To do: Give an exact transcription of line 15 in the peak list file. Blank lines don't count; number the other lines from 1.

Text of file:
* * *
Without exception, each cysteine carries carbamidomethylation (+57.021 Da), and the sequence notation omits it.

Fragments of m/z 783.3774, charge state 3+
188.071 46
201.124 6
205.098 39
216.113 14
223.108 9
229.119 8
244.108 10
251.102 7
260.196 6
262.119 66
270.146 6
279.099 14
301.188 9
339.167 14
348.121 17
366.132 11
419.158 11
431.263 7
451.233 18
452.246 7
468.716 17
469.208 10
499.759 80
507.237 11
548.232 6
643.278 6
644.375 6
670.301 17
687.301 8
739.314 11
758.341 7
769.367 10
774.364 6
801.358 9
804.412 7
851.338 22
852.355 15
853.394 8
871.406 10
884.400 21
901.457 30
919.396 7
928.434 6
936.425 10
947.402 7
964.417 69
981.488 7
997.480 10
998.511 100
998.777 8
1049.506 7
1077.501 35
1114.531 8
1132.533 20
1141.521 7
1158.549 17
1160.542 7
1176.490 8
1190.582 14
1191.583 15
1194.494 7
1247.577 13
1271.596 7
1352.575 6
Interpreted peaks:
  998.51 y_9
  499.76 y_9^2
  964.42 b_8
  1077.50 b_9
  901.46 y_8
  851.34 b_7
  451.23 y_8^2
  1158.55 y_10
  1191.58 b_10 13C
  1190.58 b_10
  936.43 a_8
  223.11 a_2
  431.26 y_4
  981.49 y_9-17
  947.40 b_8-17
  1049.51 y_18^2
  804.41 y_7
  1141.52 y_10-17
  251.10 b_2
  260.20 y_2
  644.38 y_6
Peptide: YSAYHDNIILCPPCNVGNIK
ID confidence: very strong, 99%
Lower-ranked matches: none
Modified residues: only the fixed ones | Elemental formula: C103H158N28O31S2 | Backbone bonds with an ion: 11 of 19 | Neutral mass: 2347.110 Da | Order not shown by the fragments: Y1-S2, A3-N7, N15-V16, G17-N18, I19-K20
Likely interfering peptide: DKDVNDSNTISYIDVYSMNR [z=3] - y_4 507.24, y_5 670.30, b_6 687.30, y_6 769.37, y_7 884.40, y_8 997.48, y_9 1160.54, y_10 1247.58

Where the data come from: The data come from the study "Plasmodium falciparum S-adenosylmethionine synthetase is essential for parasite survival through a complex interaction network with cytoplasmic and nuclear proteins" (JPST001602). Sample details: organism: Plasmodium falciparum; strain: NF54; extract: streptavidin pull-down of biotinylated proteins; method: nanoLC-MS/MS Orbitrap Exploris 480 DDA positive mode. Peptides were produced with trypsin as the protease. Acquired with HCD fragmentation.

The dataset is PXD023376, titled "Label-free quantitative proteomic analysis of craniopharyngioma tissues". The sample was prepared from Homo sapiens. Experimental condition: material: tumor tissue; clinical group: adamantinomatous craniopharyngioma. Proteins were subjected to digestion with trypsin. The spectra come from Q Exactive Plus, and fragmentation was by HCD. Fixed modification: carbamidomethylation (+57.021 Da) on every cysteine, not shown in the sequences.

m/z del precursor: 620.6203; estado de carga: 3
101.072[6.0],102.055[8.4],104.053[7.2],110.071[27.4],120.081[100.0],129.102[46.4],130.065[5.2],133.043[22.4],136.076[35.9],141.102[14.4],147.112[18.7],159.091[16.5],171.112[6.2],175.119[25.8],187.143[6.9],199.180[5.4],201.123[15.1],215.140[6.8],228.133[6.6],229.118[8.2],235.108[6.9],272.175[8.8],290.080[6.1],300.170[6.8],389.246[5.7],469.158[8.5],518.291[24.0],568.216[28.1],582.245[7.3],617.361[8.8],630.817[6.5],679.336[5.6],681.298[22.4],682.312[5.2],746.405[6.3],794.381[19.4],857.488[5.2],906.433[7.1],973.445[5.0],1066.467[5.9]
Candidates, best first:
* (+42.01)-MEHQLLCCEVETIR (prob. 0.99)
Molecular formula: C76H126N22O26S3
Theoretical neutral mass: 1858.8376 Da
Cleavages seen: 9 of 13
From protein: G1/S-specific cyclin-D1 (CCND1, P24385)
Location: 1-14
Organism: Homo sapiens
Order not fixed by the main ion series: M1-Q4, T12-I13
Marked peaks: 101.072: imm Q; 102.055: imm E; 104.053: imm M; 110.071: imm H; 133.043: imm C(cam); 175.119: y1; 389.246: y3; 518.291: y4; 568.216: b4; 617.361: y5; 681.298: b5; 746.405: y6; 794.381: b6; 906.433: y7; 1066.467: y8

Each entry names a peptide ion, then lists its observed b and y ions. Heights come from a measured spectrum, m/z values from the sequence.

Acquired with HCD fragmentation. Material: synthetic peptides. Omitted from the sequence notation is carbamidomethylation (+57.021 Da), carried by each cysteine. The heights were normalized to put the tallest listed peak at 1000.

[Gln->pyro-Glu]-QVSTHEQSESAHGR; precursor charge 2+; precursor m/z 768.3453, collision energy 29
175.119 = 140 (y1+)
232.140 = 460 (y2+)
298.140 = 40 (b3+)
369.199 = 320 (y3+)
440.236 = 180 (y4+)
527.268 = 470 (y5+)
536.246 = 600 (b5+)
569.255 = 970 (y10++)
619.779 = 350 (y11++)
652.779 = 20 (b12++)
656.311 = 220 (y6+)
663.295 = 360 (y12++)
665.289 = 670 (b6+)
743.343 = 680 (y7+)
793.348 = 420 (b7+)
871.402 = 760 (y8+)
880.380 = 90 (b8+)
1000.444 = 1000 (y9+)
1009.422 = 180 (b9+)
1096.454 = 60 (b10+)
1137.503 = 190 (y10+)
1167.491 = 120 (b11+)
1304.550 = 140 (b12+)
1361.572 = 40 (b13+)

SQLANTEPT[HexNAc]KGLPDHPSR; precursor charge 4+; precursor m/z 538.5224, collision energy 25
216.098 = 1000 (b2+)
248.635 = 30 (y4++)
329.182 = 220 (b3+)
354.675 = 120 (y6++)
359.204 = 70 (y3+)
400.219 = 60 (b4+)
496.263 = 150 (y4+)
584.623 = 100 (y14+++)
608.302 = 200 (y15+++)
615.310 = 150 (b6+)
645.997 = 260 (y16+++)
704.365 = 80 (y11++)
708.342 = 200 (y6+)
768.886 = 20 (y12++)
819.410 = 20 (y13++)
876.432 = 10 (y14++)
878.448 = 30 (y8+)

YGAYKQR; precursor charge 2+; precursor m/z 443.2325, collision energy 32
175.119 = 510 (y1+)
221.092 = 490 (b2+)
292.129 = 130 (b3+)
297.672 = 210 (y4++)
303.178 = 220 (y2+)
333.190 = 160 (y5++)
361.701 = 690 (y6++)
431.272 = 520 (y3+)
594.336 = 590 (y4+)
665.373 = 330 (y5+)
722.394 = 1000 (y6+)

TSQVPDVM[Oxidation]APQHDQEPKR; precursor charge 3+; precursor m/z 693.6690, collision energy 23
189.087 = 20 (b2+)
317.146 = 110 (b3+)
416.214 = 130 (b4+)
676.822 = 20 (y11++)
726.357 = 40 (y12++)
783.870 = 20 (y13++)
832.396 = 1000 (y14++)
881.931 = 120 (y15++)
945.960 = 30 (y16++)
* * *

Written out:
301.188 9